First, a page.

CHARLESTON, S.C. (WCBD) – The Charleston County School District Board of Trustees’ controversial decision to place Superintendent Dr. Eric Gallien on paid administrative leave is grabbing the attention of state and local leaders.

“I called the ethics commission, state ethics commission, who directed me to the AG, who directed me to the IG, and the IG said, ‘we need to have authority to do this inquiry from the governor,’” South Carolina State Representative Joseph Bustos (R) told News 2 on Tuesday.

Rep. Bustos, who also serves as the Chairman of the Charleston County Legislative Delegation, sent an email to Governor Henry McMaster on Sunday requesting an inquiry by the Inspector General.

In the email, Rep. Bustos claims some of the board members might have met privately before the last meeting. He also said the board members apparently went into executive session without having it on the agenda.

“I just want them to look at it and tell us what, if anything, was done incorrectly so that we can, I can make recommendations to the state legislator on how things should be changed if they need changing. If they don’t, then we’re fine,” Rep. Bustos said.

While addressing reporters on Tuesday, Governor McMaster was asked about the CCSD situation, where he advised the district to follow the law.

“The Freedom of information Act is very clear. Everybody ought to follow the law. When they’re asked questions that fall within the ambit of the Freedom of Information Act, they ought to give the information out and give it out very quickly. And it does not look to me like the school board has done that,” said the governor.  

He went on to say, “if it gets worse, then I think the law would allow me to ask Inspector General to take a look, but I don’t think we’re at that point yet.”

Meanwhile, back in Charleston, Mayor John Tecklenburg released a statement on Tuesday that read:

“Late yesterday, I had the opportunity to speak with Chairwoman Pam McKinney, and to express my concerns about several recent and seemingly capricious school board actions, including the suspension of Superintendent Eric Gallien, the refusal to appoint Michelle Simmons as chief academic officer, and the dismissal of members of the district’s Health Advisory Committee. Taken together, these actions, and the lack of basic transparency surrounding them, have created a crisis of confidence among our principals, teachers, parents, taxpayers and state legislators, at least two of whom have now called for formal investigations on a bipartisan basis.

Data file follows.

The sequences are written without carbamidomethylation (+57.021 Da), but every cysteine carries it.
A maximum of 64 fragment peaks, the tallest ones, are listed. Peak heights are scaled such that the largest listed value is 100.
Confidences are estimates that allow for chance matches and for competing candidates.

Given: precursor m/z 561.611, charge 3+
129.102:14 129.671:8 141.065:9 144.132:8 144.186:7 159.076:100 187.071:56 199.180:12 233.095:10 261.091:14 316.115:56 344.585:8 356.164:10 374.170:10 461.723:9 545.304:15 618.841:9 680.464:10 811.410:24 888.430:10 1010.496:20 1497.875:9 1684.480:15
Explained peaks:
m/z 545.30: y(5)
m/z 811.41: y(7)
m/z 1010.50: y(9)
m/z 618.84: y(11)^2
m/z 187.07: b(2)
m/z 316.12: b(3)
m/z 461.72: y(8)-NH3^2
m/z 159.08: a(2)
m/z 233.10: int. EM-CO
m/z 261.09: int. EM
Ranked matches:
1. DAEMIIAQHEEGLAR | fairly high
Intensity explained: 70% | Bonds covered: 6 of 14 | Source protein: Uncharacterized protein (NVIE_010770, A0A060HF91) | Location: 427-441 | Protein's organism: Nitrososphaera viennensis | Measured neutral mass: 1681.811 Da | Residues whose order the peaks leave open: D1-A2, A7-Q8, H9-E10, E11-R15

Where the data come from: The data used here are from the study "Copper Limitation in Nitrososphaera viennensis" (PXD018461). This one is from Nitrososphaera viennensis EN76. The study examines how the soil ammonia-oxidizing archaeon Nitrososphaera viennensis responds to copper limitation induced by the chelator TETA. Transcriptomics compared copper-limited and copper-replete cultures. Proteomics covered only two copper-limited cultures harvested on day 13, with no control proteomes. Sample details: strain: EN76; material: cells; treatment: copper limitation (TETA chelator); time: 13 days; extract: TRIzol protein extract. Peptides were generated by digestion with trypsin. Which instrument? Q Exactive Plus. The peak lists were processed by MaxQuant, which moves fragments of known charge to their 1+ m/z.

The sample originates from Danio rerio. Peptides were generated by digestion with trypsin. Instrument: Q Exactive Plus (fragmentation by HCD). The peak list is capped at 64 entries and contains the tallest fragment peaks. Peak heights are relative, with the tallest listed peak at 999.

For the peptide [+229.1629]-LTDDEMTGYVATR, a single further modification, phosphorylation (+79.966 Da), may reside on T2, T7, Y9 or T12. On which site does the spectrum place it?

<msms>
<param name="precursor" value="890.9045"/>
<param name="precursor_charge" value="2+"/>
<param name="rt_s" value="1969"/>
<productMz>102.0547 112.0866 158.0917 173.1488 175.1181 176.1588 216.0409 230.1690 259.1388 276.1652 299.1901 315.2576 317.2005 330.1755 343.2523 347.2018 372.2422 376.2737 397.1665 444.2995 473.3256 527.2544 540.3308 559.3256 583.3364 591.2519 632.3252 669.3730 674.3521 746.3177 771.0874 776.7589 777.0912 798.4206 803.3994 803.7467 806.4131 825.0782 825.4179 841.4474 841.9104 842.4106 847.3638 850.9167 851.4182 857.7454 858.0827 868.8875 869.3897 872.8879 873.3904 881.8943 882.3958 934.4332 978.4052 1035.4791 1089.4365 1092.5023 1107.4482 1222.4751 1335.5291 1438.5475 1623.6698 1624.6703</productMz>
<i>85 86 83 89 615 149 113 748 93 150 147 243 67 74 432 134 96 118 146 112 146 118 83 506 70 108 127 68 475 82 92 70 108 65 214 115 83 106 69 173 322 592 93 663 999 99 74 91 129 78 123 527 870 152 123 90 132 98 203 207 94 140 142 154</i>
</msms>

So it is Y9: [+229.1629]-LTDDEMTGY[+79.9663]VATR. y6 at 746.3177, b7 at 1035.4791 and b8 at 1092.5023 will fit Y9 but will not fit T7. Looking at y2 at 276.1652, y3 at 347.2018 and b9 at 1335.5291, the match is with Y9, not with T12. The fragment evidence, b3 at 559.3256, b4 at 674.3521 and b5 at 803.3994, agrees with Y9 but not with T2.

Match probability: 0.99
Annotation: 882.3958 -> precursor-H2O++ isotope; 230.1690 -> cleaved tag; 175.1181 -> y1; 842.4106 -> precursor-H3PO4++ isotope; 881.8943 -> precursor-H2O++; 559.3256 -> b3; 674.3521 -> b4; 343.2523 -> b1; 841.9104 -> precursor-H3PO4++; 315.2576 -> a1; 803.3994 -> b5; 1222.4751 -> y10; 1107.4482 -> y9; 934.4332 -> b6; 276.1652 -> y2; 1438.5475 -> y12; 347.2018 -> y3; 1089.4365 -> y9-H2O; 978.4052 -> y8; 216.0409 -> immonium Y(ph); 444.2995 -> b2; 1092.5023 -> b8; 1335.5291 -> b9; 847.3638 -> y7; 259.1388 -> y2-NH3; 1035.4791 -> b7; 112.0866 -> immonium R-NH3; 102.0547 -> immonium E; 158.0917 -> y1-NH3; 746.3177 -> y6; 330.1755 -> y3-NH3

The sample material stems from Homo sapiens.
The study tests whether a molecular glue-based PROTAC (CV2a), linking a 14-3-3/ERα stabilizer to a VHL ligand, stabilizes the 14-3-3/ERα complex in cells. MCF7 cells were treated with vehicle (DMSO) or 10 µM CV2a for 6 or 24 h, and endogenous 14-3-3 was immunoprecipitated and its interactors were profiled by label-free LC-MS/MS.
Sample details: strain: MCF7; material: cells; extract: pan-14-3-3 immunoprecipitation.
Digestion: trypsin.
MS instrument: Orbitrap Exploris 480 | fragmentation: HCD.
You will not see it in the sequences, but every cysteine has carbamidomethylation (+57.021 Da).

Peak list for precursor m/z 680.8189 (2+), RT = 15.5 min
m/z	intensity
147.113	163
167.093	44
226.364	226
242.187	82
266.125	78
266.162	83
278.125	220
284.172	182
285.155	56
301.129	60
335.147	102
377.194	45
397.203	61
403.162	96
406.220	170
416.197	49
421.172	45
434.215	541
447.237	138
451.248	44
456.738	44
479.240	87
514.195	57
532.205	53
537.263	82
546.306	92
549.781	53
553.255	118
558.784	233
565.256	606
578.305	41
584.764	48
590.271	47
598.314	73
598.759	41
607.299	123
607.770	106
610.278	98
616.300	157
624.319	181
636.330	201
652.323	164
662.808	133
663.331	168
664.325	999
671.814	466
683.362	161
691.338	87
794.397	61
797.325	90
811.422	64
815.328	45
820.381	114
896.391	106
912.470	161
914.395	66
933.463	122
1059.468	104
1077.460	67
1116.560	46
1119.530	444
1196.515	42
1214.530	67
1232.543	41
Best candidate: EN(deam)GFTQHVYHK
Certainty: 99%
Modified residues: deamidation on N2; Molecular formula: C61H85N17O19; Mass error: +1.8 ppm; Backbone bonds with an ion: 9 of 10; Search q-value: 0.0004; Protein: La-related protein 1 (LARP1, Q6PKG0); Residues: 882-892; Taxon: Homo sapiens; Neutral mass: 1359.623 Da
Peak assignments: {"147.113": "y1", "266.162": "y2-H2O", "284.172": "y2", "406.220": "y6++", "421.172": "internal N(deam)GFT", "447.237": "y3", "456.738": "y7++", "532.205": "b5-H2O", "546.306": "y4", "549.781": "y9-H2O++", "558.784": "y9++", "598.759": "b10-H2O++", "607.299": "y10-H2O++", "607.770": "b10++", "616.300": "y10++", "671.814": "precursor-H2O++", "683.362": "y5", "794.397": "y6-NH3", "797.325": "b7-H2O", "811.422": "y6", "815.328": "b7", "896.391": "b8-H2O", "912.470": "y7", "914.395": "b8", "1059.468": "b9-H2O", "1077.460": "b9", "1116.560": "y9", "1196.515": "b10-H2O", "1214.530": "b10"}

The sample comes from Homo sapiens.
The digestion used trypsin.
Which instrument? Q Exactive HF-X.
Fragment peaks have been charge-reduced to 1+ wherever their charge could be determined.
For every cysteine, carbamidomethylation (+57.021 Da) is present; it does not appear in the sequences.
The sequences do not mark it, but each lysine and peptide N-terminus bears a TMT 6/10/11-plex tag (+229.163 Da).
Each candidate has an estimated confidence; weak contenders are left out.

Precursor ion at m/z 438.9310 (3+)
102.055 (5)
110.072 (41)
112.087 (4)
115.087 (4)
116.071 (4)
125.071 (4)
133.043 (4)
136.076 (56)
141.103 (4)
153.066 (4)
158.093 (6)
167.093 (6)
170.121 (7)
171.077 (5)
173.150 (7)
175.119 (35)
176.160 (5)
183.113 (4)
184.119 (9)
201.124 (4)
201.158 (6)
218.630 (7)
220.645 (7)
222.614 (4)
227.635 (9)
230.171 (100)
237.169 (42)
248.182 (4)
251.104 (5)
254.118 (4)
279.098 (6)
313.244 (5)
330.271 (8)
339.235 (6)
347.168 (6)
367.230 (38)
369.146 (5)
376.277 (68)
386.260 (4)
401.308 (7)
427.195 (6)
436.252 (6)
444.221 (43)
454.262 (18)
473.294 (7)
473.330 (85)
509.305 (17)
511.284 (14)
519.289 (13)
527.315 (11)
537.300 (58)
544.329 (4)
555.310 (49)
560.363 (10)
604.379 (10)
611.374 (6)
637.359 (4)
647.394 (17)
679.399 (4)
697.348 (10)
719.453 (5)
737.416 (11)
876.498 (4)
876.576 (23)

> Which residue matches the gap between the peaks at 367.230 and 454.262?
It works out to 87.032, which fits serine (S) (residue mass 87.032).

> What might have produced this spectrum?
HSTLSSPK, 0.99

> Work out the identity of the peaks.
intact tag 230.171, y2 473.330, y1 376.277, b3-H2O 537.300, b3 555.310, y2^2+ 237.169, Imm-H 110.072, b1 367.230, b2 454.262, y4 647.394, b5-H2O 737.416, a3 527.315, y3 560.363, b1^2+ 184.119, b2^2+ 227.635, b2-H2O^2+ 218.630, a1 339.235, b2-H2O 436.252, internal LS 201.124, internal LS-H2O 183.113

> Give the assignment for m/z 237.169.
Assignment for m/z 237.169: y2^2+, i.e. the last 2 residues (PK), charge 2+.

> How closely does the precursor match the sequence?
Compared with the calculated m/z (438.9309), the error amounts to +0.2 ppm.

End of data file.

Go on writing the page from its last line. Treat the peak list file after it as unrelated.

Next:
“That’s why, today, as both the mayor and a resident of the city of Charleston, I’m respectfully calling on the CCSD Board of Trustees to schedule an immediate public meeting where they can explain and debate these actions in open session and begin working together to restore confidence in the board and its decision-making.

“More than 220 years ago, when Charleston and the nation were still young, President George Washington warned in his farewell address of the dangers of factions, and of the unique threat they represent to our form of government. In recent days, we have seen those dangers play out on our county school board. I believe it’s time for everyone involved to step back, remember that we serve all our citizens, and begin mending the broken bonds of trust between our school board and the citizens, parents and students it serves.”

News 2 reached out to the five school board members who voted in favor of placing Dr. Gallien on leave. CCSD Board Chairwoman Pam McKinney released a statement on Tuesday on behalf of the five. They addressed the concerns raised by the community on the superintendent move, as well as the decisions not to hire Michelle Simmons as Chief Academic Officer and to remove several members of the Health Advisory Committee. You can read the full statement here.

South Carolina State Representative Wendell Gilliard requested an investigation this week from the Attorney General’s Office, while also calling out the group, Moms for Liberty. He’s blaming the decisions on something deeper.

“Everybody like ‘oh he just always want to talk about race.’ If it’s showing its ugly head, we need to challenge it and we need to come up with solutions. That’s why I wrote the letter,” said Rep. Gilliard (D).

Multiple lawmakers attended a community meeting on Monday night where the changes in the district were discussed.